[Date Prev][Date Next][Thread Prev][Thread Next][Date Index][Thread Index]

Re: XDM... source level

> I hate to keep mentioning KDE on this group but they keep coming up :)
Where they have good ideas, we should use them.  Heck, we can even use 
their code where it doesn't interact with Qt.  As long as it's GPL'd, we're 

> I just had a Look at KDM ( yes a KDEised version of XDM ),  It has a 
> "shutdown" button that pops up  a list of 4 options ( ShutDown, Shutdown
> and Restart, Exit KDM, and of course cancel ).
Oh, ok, this would involve using Qt.  Still, it's probably relatively 
trivial to remove that code and put in something else.

> BTW it also has a list of users represented by labeled icons with root
> having a different appearance from the others.  You can simply click
> your user ( or type in the name ) then enter the password or click "Go" if
> you don't have one.
Sounds like a good idea for machines with small user counts.  A icon (could 
even be a picture of the user :) would represent people instead of 
usernames, and it might make things a lot easier for some people.  It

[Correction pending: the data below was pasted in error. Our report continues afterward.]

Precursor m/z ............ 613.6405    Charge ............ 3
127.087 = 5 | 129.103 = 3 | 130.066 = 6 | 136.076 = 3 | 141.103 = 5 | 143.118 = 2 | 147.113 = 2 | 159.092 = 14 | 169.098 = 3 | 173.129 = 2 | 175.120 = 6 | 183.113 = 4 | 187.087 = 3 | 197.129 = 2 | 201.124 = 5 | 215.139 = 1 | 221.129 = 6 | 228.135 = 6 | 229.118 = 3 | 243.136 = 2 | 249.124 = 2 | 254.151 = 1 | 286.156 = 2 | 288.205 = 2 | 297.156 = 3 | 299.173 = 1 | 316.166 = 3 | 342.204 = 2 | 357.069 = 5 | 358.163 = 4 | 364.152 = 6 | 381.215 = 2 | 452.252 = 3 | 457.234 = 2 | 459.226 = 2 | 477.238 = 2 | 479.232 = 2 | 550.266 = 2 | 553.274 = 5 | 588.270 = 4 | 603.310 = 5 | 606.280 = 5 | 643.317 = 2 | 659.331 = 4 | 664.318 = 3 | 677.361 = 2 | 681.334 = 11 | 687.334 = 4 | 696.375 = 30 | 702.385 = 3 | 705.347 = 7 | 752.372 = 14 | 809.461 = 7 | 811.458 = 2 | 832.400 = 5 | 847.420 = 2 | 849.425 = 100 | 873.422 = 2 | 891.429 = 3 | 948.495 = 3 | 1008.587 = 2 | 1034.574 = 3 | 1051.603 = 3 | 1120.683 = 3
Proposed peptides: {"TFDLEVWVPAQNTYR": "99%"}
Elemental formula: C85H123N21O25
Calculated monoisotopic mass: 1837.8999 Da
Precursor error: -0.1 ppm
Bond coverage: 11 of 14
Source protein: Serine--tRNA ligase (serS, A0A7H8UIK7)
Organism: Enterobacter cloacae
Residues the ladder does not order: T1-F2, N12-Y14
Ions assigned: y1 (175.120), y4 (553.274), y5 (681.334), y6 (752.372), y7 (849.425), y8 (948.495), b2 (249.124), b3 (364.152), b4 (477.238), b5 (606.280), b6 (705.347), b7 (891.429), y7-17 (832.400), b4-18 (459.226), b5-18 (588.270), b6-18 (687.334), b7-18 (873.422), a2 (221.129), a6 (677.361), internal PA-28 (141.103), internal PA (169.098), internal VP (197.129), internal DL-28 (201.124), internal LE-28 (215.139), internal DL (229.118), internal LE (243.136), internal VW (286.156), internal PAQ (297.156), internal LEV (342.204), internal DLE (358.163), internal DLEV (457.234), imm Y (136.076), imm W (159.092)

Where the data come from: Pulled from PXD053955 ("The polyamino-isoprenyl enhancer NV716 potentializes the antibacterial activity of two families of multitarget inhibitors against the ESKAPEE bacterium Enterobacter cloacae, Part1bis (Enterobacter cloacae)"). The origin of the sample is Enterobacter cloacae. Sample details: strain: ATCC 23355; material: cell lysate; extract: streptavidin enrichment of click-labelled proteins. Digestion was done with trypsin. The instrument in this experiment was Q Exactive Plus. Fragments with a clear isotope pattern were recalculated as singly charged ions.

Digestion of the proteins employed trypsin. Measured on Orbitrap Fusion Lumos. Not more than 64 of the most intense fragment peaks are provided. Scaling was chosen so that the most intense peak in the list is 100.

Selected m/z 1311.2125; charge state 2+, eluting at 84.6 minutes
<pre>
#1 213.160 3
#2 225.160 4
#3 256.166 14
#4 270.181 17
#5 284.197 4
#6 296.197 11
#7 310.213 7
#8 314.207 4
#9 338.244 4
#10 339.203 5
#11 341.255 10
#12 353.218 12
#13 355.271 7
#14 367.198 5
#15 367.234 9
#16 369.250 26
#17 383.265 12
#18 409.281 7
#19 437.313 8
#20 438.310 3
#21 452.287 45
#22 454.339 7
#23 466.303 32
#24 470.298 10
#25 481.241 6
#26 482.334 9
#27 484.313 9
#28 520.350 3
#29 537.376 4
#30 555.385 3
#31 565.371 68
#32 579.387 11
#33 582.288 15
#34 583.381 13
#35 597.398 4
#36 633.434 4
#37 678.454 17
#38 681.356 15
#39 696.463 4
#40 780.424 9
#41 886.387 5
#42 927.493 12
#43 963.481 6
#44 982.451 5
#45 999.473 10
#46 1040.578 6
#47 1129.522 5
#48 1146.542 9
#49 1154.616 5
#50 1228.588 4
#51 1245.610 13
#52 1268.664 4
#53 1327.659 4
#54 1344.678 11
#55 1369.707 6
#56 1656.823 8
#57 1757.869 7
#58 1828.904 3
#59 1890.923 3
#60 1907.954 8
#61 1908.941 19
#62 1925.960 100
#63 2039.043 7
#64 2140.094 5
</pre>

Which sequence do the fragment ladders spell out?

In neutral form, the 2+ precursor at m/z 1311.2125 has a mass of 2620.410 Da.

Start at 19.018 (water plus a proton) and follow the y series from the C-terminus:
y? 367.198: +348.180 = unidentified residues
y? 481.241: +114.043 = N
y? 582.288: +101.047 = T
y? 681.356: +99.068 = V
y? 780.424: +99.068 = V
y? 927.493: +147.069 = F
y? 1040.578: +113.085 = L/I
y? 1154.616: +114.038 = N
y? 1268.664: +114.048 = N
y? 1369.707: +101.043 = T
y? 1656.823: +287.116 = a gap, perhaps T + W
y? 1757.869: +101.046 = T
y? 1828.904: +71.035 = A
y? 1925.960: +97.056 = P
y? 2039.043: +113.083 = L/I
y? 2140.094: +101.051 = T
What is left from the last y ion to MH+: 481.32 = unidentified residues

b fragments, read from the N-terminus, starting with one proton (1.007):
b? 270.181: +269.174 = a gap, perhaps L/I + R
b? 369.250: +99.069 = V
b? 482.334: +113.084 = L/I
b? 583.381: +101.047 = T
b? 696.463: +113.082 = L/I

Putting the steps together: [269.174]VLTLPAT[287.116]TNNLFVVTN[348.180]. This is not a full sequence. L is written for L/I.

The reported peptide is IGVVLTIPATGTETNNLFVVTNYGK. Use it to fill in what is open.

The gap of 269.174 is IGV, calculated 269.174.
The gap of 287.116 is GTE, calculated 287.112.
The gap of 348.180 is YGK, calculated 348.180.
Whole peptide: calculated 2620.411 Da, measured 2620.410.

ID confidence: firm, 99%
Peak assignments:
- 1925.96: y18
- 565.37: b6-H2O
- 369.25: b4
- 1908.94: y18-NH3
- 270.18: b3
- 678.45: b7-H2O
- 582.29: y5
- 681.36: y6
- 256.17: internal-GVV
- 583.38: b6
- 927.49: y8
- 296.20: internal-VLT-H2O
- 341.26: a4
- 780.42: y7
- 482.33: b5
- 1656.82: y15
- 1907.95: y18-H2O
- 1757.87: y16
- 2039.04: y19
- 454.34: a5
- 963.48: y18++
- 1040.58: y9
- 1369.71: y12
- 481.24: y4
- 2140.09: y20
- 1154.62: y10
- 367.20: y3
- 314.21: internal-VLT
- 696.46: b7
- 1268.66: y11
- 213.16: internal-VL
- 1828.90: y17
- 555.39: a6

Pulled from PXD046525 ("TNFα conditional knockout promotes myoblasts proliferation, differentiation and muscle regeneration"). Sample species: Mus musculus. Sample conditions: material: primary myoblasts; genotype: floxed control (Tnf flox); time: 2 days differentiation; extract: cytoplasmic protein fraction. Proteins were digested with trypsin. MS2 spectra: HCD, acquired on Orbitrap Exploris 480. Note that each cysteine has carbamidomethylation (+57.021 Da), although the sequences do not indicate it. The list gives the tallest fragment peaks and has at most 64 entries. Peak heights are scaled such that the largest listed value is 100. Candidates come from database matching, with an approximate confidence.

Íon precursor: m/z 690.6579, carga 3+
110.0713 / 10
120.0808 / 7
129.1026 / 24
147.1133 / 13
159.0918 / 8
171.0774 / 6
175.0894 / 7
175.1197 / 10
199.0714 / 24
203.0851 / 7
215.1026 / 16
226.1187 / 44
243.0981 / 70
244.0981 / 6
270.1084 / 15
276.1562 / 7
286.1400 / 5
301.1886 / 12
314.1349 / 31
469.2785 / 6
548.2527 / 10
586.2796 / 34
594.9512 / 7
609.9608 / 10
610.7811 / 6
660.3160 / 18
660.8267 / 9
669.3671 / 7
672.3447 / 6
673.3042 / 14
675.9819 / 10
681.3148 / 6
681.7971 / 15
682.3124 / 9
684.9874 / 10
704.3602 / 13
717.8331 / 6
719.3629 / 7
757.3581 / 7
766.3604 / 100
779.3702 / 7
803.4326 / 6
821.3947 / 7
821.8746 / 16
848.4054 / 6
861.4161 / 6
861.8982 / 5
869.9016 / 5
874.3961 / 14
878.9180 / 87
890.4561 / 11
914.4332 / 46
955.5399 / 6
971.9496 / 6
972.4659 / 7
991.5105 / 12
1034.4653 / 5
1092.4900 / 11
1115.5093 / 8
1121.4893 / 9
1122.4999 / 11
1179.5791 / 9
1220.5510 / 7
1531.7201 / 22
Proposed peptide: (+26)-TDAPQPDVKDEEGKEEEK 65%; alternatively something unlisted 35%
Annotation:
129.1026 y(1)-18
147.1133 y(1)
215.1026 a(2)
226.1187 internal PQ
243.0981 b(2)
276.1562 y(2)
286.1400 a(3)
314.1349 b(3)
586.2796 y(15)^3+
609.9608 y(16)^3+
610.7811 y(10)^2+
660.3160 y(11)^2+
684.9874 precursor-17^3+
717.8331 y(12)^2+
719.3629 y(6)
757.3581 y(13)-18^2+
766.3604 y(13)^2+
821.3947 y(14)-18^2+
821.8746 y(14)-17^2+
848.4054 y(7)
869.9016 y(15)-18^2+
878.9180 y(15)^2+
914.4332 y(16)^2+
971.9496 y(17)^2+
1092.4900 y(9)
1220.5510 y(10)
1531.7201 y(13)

should be an option, though, along with the normal method.  We can decide 
on a default later, and figure out if we want to ask them about it during 
install.  But if someone wants something to do, that would be something to 
look into.

> There are probably a million security reasons to not use this in a
> traditional *nix setting, but when Linux is running in Windows 95 like
> jobs ( Most desks in any office, or at home ) there is no need for REAL
> security at this level ( You could even disable remote logins ( although
> this is a bad option as far as admins are concerned ... And we do want to
> be nice to them :)
We should be very careful with security, because this *is* Unix, after all. 
You put your Windoze95 box on the net to surf the Web and the only attack 
is a teardrop.  You put a Linux box on the net to surf and you have *all* 
the Unix tricks at your disposal.  For that reason, we have to be extremely 
careful.  We do have the advantage of being able to shut of or firewall out 
all the traffic that shouldn't be happening anyway, though.

Once we have something concrete to hack on, a small group should get 
together and hack at the machine as hard as possible to try to find and 
close all the security holes.  It's not a priority right now, though.

     Erik Walthinsen <omega@seul.org> - SEUL Project system architect
       /  \                SEUL: Simple End-User Linux -
      |    | M E G A            Creating a Linux distribution
      _\  /_                         for the home or office user